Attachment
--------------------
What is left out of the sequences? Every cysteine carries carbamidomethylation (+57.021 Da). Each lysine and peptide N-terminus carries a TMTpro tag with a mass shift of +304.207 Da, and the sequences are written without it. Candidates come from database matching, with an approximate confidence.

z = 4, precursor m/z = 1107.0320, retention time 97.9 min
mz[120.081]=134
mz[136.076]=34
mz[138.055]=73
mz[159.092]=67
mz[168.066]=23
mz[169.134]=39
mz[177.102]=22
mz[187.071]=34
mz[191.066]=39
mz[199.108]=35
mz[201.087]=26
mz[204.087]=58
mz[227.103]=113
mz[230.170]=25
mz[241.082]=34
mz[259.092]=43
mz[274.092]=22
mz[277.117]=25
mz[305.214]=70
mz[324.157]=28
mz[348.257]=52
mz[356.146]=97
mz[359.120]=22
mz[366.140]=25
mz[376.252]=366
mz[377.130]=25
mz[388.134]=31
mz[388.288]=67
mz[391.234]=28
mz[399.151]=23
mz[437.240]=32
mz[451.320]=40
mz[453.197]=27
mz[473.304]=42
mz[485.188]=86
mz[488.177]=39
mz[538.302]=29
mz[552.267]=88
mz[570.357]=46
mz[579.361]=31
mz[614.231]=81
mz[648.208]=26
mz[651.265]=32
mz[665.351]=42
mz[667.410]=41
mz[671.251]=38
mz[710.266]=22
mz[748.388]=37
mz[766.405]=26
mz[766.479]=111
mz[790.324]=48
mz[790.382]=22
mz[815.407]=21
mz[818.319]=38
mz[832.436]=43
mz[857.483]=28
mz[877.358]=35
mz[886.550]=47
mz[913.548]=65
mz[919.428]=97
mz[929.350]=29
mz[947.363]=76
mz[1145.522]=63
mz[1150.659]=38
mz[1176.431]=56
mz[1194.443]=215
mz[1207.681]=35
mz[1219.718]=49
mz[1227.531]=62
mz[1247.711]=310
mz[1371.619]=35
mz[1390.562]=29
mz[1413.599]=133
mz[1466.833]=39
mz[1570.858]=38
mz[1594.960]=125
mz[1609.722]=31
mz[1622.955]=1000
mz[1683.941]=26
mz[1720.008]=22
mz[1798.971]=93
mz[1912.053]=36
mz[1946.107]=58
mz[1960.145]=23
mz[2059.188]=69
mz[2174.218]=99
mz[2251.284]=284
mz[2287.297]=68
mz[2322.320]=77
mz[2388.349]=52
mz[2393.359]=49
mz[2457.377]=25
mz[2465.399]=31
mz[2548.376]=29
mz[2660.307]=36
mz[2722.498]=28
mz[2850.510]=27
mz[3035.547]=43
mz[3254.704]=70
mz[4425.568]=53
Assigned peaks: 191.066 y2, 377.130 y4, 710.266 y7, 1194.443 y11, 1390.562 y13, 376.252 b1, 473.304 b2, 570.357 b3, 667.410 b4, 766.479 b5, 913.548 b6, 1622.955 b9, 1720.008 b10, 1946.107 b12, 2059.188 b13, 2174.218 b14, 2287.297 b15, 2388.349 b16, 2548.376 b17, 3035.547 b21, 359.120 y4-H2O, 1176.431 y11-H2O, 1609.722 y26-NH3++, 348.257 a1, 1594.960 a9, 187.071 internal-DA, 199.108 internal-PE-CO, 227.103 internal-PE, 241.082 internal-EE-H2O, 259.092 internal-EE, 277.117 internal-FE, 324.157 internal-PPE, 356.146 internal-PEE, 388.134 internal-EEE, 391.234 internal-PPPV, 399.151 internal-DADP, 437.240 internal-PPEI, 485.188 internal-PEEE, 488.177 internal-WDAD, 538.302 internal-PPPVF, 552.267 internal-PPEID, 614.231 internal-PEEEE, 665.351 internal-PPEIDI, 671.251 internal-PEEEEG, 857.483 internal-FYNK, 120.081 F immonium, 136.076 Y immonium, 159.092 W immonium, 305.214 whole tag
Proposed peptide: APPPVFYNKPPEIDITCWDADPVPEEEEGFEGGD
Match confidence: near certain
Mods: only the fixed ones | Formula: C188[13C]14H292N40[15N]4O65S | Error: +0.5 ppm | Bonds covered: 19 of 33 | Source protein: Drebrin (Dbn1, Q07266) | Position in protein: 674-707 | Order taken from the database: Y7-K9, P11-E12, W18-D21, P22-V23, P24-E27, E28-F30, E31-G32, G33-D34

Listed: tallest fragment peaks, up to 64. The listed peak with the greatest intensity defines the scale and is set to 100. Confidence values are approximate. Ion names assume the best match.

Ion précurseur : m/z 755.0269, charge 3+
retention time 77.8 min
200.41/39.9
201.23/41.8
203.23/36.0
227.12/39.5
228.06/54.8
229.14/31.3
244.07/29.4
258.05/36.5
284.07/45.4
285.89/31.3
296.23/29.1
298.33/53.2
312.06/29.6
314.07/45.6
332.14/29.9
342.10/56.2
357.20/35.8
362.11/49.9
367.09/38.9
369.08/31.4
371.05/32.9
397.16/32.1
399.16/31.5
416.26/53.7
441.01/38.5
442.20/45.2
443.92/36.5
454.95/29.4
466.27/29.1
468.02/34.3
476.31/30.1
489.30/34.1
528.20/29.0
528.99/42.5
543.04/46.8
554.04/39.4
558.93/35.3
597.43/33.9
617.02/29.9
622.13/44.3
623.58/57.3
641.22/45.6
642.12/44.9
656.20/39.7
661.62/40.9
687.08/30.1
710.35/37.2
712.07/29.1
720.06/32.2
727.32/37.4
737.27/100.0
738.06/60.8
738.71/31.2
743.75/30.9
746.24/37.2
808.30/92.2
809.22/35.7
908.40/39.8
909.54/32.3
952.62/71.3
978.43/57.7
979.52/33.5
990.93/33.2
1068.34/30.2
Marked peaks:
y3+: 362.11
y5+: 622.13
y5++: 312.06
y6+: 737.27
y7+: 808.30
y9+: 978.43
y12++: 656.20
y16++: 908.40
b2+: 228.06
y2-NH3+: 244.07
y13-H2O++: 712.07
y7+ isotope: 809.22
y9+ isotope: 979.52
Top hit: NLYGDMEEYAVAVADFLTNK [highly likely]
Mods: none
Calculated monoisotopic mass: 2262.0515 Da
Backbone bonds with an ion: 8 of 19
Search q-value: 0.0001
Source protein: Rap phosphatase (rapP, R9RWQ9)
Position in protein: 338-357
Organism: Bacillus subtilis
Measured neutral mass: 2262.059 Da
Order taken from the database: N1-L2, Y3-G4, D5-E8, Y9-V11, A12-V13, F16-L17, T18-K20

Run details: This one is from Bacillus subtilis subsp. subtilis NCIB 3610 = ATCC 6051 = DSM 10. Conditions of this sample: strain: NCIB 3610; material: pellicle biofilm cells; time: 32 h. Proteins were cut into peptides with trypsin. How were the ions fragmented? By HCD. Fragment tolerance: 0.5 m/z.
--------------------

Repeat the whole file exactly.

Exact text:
What is left out of the sequences? Every cysteine carries carbamidomethylation (+57.021 Da). Each lysine and peptide N-terminus carries a TMTpro tag with a mass shift of +304.207 Da, and the sequences are written without it. Candidates come from database matching, with an approximate confidence.

z = 4, precursor m/z = 1107.0320, retention time 97.9 min
mz[120.081]=134
mz[136.076]=34
mz[138.055]=73
mz[159.092]=67
mz[168.066]=23
mz[169.134]=39
mz[177.102]=22
mz[187.071]=34
mz[191.066]=39
mz[199.108]=35
mz[201.087]=26
mz[204.087]=58
mz[227.103]=113
mz[230.170]=25
mz[241.082]=34
mz[259.092]=43
mz[274.092]=22
mz[277.117]=25
mz[305.214]=70
mz[324.157]=28
mz[348.257]=52
mz[356.146]=97
mz[359.120]=22
mz[366.140]=25
mz[376.252]=366
mz[377.130]=25
mz[388.134]=31
mz[388.288]=67
mz[391.234]=28
mz[399.151]=23
mz[437.240]=32
mz[451.320]=40
mz[453.197]=27
mz[473.304]=42
mz[485.188]=86
mz[488.177]=39
mz[538.302]=29
mz[552.267]=88
mz[570.357]=46
mz[579.361]=31
mz[614.231]=81
mz[648.208]=26
mz[651.265]=32
mz[665.351]=42
mz[667.410]=41
mz[671.251]=38
mz[710.266]=22
mz[748.388]=37
mz[766.405]=26
mz[766.479]=111
mz[790.324]=48
mz[790.382]=22
mz[815.407]=21
mz[818.319]=38
mz[832.436]=43
mz[857.483]=28
mz[877.358]=35
mz[886.550]=47
mz[913.548]=65
mz[919.428]=97
mz[929.350]=29
mz[947.363]=76
mz[1145.522]=63
mz[1150.659]=38
mz[1176.431]=56
mz[1194.443]=215
mz[1207.681]=35
mz[1219.718]=49
mz[1227.531]=62
mz[1247.711]=310
mz[1371.619]=35
mz[1390.562]=29
mz[1413.599]=133
mz[1466.833]=39
mz[1570.858]=38
mz[1594.960]=125
mz[1609.722]=31
mz[1622.955]=1000
mz[1683.941]=26
mz[1720.008]=22
mz[1798.971]=93
mz[1912.053]=36
mz[1946.107]=58
mz[1960.145]=23
mz[2059.188]=69
mz[2174.218]=99
mz[2251.284]=284
mz[2287.297]=68
mz[2322.320]=77
mz[2388.349]=52
mz[2393.359]=49
mz[2457.377]=25
mz[2465.399]=31
mz[2548.376]=29
mz[2660.307]=36
mz[2722.498]=28
mz[2850.510]=27
mz[3035.547]=43
mz[3254.704]=70
mz[4425.568]=53
Assigned peaks: 191.066 y2, 377.130 y4, 710.266 y7, 1194.443 y11, 1390.562 y13, 376.252 b1, 473.304 b2, 570.357 b3, 667.410 b4, 766.479 b5, 913.548 b6, 1622.955 b9, 1720.008 b10, 1946.107 b12, 2059.188 b13, 2174.218 b14, 2287.297 b15, 2388.349 b16, 2548.376 b17, 3035.547 b21, 359.120 y4-H2O, 1176.431 y11-H2O, 1609.722 y26-NH3++, 348.257 a1, 1594.960 a9, 187.071 internal-DA, 199.108 internal-PE-CO, 227.103 internal-PE, 241.082 internal-EE-H2O, 259.092 internal-EE, 277.117 internal-FE, 324.157 internal-PPE, 356.146 internal-PEE, 388.134 internal-EEE, 391.234 internal-PPPV, 399.151 internal-DADP, 437.240 internal-PPEI, 485.188 internal-PEEE, 488.177 internal-WDAD, 538.302 internal-PPPVF, 552.267 internal-PPEID, 614.231 internal-PEEEE, 665.351 internal-PPEIDI, 671.251 internal-PEEEEG, 857.483 internal-FYNK, 120.081 F immonium, 136.076 Y immonium, 159.092 W immonium, 305.214 whole tag
Proposed peptide: APPPVFYNKPPEIDITCWDADPVPEEEEGFEGGD
Match confidence: near certain
Mods: only the fixed ones | Formula: C188[13C]14H292N40[15N]4O65S | Error: +0.5 ppm | Bonds covered: 19 of 33 | Source protein: Drebrin (Dbn1, Q07266) | Position in protein: 674-707 | Order taken from the database: Y7-K9, P11-E12, W18-D21, P22-V23, P24-E27, E28-F30, E31-G32, G33-D34

Listed: tallest fragment peaks, up to 64. The listed peak with the greatest intensity defines the scale and is set to 100. Confidence values are approximate. Ion names assume the best match.

Ion précurseur : m/z 755.0269, charge 3+
retention time 77.8 min
200.41/39.9
201.23/41.8
203.23/36.0
227.12/39.5
228.06/54.8
229.14/31.3
244.07/29.4
258.05/36.5
284.07/45.4
285.89/31.3
296.23/29.1
298.33/53.2
312.06/29.6
314.07/45.6
332.14/29.9
342.10/56.2
357.20/35.8
362.11/49.9
367.09/38.9
369.08/31.4
371.05/32.9
397.16/32.1
399.16/31.5
416.26/53.7
441.01/38.5
442.20/45.2
443.92/36.5
454.95/29.4
466.27/29.1
468.02/34.3
476.31/30.1
489.30/34.1
528.20/29.0
528.99/42.5
543.04/46.8
554.04/39.4
558.93/35.3
597.43/33.9
617.02/29.9
622.13/44.3
623.58/57.3
641.22/45.6
642.12/44.9
656.20/39.7
661.62/40.9
687.08/30.1
710.35/37.2
712.07/29.1
720.06/32.2
727.32/37.4
737.27/100.0
738.06/60.8
738.71/31.2
743.75/30.9
746.24/37.2
808.30/92.2
809.22/35.7
908.40/39.8
909.54/32.3
952.62/71.3
978.43/57.7
979.52/33.5
990.93/33.2
1068.34/30.2
Marked peaks:
y3+: 362.11
y5+: 622.13
y5++: 312.06
y6+: 737.27
y7+: 808.30
y9+: 978.43
y12++: 656.20
y16++: 908.40
b2+: 228.06
y2-NH3+: 244.07
y13-H2O++: 712.07
y7+ isotope: 809.22
y9+ isotope: 979.52
Top hit: NLYGDMEEYAVAVADFLTNK [highly likely]
Mods: none
Calculated monoisotopic mass: 2262.0515 Da
Backbone bonds with an ion: 8 of 19
Search q-value: 0.0001
Source protein: Rap phosphatase (rapP, R9RWQ9)
Position in protein: 338-357
Organism: Bacillus subtilis
Measured neutral mass: 2262.059 Da
Order taken from the database: N1-L2, Y3-G4, D5-E8, Y9-V11, A12-V13, F16-L17, T18-K20

Run details: This one is from Bacillus subtilis subsp. subtilis NCIB 3610 = ATCC 6051 = DSM 10. Conditions of this sample: strain: NCIB 3610; material: pellicle biofilm cells; time: 32 h. Proteins were cut into peptides with trypsin. How were the ions fragmented? By HCD. Fragment tolerance: 0.5 m/z.